Budapest, Hungary 2007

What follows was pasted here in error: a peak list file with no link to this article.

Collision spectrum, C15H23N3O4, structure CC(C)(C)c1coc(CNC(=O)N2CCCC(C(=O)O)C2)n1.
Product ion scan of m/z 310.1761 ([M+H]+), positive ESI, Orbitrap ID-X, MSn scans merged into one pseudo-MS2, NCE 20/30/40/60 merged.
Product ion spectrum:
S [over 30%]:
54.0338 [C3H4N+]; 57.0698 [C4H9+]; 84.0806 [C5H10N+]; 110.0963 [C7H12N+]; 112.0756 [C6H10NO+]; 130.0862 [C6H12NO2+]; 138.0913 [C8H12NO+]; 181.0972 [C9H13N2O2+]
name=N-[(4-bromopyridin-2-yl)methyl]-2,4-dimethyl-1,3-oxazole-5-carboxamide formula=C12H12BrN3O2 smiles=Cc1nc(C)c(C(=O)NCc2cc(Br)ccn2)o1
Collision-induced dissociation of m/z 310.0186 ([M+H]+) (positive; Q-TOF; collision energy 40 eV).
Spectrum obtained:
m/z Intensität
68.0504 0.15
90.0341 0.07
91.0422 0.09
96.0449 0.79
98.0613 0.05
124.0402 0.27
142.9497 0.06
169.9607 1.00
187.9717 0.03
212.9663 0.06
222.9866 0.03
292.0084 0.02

Our train chugs along through the Czech Republic and Slovakian countrysides. Occasionally we hit a small town and stop to pick up some passengers heading to the big city. Otherwise uneventful. I am able to catch up on a little sleep and wake to eat my packed lunch. The sandwich is decent. Tastes like any vending machine sandwich that has been soaking up its mayonnaise for too long. The lettuce is a little wilted and the tomato makes the bread even soggier. It hits the spot for sure. The apple juice, it tastes weak. Like someone was supposed to mix one can of concentrate with three cans cold water, but used five cans of water instead. It think the manufacturing plant was looking to cut corners and this is what they came up with. The poppy seed cake has a pasty consistency with some crumbles on top. A little lemon flavor might make this great. It too hits the spot and thank the hotel in absentia for their preparation. I gave my tangerine to El. The train speeds along and we start pulling out our maps and books to try to get a plan for when we arrive for getting to the hotel from the train station. An announcement on the PA that we are stopped due to breakdown. Sadly, we have been stopped here for about an hour. We hope to move shortly. Our train is delayed a total of three hours. At some point between our last two stops we meet Anita. She is an employee of a tourism agency that rides the train between the last two stops looking for travelers with no hotel reservations that want one or that have questions about Budapest touring before they get there. She says she does this job to stay in practice with her English. She gets to our car and says that she can answer questions, so we inquire about walking tours that are offered, about the metro passes, and ask how to say “thank you” (kurssurnurm). After a few minutes of showing us options, she offers us the opportunity to use her as a guide if we would like. She will meet us in front of our hotel at our given time and take us on a 4 hour walking tour to show us the sites of Budapest. We agree to meet at 9:30 for a walking tour. She further directs us to our hotel from the train station and tells us how to purchase tram tickets. We part ways until tomorrow morning. We are both starving having eaten only our boxed lunch on the train. We decide to try to get a bite in the hotel neighborhood. We see a beer medallion and find ourselves at Champions Sports Bar and Pizzeria. If we weren’t so hungry and the offerings in the area of the hotel not so slim we would probably move along. But we stay. We learn that “ferfi” is men and “noi” is women. The menu has English so we order a bowl of Hungarian goulash soup to share. We each order our own pork medallians in Hungarian gravy. We try for the noodles as a side dish, but are told to order the french fries. I guess fries sound good. We also order a .5 litre of Gosser beer and I almost commit my first faux pas. Out of habit with El, I raise my glass to feign a toast with the beer mug. She quickly stops me as she read in the tour book and I didn’t get that far, that at some point in history the Austrians used to toast the beheadings of Hungarians by clinking their glasses and today it is considered socially unacceptable here. The soup comes out next. It is already split between the two of us, so I don’t know how it will appear on the bill. He brings a condiment in a sauce server. It is a thick red paste and he points to it and says, "hot". Curious, we try a little on the bread. It is salty and oh boy was he right, very hot. The kind of hot I have come to expect from Indian or Ethiopian food, but not being that familiar with Hungarian cuisine, I’m a little surprised. Luckily I don’t take much- but it's now 10 minutes later and my lips are still burning! (After 20 minutes the heat has subsided). The next lesson I learn is in speaking. As I might have mentioned, butter is not customarily served with bread here. You have to ask for it and you have to pay for it, just as you have to pay for bread. We have a quick reference Hungarian guidebook and look up "butter". The word is "vaj". El and I snicker a little and ask our waiter for some "vadge". He has no idea what we are asking for. I try again and fail. Now we have to pull out the phrase book and show him "vaj" to which he reads "voyah", and returns with the butter. I feel that my three days here will do little to help me with any good pronunciations. I look forward to more mistakes (I am just thankful that "vadge" isn’t Hungarian for "I’ll have the boiled pig's testicles" or "please make mine extra spicy hot". I got off easy. Entree arrives. It is pork medallians sautéed dry with a side of potatoes and peppers braised in fat with tomatoes and onions. I confirm this is the "french fries" I was told to order...waiter affirms. The meal is really quite good. The potatoes and pork went very well together. In retrospect, I think that the noodles I was going to order would not have gone well with the dry pork. I am happy for the choice that was made for me. (5100 forints) we will pay now and explore our neighborhood a little more before calling it a night. We go to find the closest metro stops to the hotel and El reads of a dessert place she wants to try. There are a lot of homeless beggers with children and without. In the subway station there appear to be almost groups of homeless people congregating but not necessarily engaging anyone. We ask the information booth for a metro map, but they don’t have any. We head to the dessert place. It is in a fancy Ritz type of hotel, and I decide I haven’t been in town long enough to get refused service based on my attire. El goes in to admire the design and I tell her that I will change and come back for a dessert another night. We move on to a bar called the Colorado Sorbar (beer bar). We each get a Skol beer and discuss our plans. The beer is not very good at all. (620 forints about $3.25) We pay and move on looking for a coffee/dessert place. We see a sign that reads "probably the best bar and restaurant in the neighborhood", naturally we have to try it. It is called Ba Bar lounge cafe. ( I order a latte and El gets a cappuccino. We both order white chocolate pistachio soufflé with raspberry sauce and chocolate ice cream. We are told it will take 15-20 minutes. We are OK with this. The soufflé arrives with a nice presentation. It looks busy. You have the white chocolate soufflé with a scoop of milk chocolate ice cream on top. Then a drizzle, actually more of a downpour, of raspberry sauce. The whole thing sprinkled with crushed pistachios and garnished with a frizzled orange slice. We agree that it is just too complicated of a dessert. The pairs of flavors work well, but all together they overstep each other. The white chocolate and raspberry flavors are good. The milk chocolate and raspberry is good. Even the white and milk chocolates go well. But when all mixed together you get flavor reminiscent of the last bit of an ice cream sundae-the part that turns to a chocolate soup. We head back to the hotel and call it a night.